Friday, 25 September 2015


              BLACK   SOCIAL   HISTORY                                                                                                    

       Bobby Scott (U.S. politician)

Bobby Scott
Member of the U.S. House of Representatives
from Virginia's 3rd district
Assumed office
January 3, 1993
Preceded byThomas Bliley
Member of the Virginia Senate
from the 2nd district
In office
January 12, 1983 – January 3, 1993
Preceded byHerbert Bateman
Succeeded byHenry Maxwell
Member of the Virginia House of Delegates
from the 48th district
In office
January 13, 1982 – January 12, 1983
Preceded byHarvey Morgan
Succeeded byMary Marshall
Member of the Virginia House of Delegates
from the 49th district
In office
January 11, 1978 – January 13, 1982
Preceded byMulti-member district
Succeeded byVince Callahan
Personal details
BornApril 30, 1947 (age 68)
Washington, D.C.U.S.
Political partyDemocratic
Alma materHarvard University
Boston College
Military service
Allegiance United States
Service/branchUnited States Army
Years of service1970–1973
UnitArmy Reserve
Massachusetts National Guard
Robert Cortez "Bobby" Scott (born April 30, 1947) is the U.S. Representative for Virginia's 3rd congressional district, serving since 1993. He is a member of the Democratic Party. The district takes in most of Richmond, all of Portsmouth, along with most of the black-majority areas of NorfolkHampton and Scott's home in Newport News.

Early life, education, and law career]

Scott was born in Washington, D.C. and grew up in Newport News, Virginia. He is of African American and Filipino American(maternal grandfather) descent.[1]
Scott graduated from Harvard College with an A.B. in government and Boston College Law School with his Juris Doctor. He is a member of Alpha Phi Alpha fraternity.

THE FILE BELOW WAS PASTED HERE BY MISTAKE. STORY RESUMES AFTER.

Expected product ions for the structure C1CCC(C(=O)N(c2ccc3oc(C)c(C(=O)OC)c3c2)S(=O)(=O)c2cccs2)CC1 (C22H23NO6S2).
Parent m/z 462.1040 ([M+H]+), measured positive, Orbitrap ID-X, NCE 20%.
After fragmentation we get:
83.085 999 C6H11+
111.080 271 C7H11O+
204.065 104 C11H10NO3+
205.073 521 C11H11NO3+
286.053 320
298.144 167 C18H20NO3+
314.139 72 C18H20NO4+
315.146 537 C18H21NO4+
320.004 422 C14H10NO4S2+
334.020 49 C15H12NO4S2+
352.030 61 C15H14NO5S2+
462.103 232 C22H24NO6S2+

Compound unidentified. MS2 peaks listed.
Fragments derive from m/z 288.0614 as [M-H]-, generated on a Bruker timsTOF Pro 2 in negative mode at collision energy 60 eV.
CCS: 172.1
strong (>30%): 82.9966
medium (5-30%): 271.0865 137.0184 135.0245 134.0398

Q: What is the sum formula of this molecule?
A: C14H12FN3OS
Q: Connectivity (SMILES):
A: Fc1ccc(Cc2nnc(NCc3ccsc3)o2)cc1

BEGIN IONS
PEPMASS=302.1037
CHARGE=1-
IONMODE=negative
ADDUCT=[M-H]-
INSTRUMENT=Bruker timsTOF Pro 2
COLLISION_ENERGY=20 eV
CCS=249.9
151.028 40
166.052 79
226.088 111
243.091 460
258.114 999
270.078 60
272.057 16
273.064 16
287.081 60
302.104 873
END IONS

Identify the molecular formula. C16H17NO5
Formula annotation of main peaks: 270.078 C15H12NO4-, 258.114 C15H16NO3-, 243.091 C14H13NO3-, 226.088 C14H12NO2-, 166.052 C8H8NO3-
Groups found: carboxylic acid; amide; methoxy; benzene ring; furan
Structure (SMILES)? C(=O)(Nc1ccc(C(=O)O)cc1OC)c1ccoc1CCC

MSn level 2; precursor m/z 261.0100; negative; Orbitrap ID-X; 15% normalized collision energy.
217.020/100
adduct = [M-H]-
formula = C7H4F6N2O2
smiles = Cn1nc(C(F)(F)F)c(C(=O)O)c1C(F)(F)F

Scott is a former member of the National Guard and Army Reserve.[2] Scott was a lawyer at a private practice from 1973 to 1991.

Virginia legislature

Scott was elected to the Virginia House of Delegates as a Democrat in 1977 and he was elected to the Senate of Virginia in 1982. While in the Virginia legislature, he worked for greater access to health care for the poor and children, an increased minimum wage, and greater job training. Scott also authored legislation that provides tax credits to business that provide donations to serving local communities in preventing crime or increasing social service delivery.

U.S. House of Representatives


Earlier official photo of Scott
Scott first ran for Congress in 1986 in the 1st district, which included his home in Newport News. He lost to Republican incumbent U.S. Congressman Herb Bateman 56%-44%.[3]
In 1992, the Department of Justice directed the Virginia legislature to draw a black-majority district after the 1990 census. The legislature responded by shifting most of the black residents of Hampton Roads and Richmond into a newly created 3rd District. Scott won a three-way Democratic primary with 67% of the vote,[4] which was tantamount to election in this heavily Democratic district. In the general election, he defeated Republican Dan Jenkins 79%-21%.[5]
During this time period, he won re-election every two years with at least 76% of the vote, except in 2004. That year, he was challenged by Republican Winsome Sears, a former State Delegate. He won with 69% of the vote, the lowest winning percentage of his career. In 1994, Scott won 79.44% of the vote, defeating Republican Thomas E. Ward. In 1996, he won 82.12% of the vote, defeating Republican Eisle G. Holland. in 1998, he won 75.97% of the vote, defeating Independent Robert S. Barnett. He ran unopposed in 2000, 2002, 2006, and 2008.
Scott was challenged by Republican Chuck Smith, a former JAG. Scott defeated him 70%-27%,[6] the second worst performance of his career.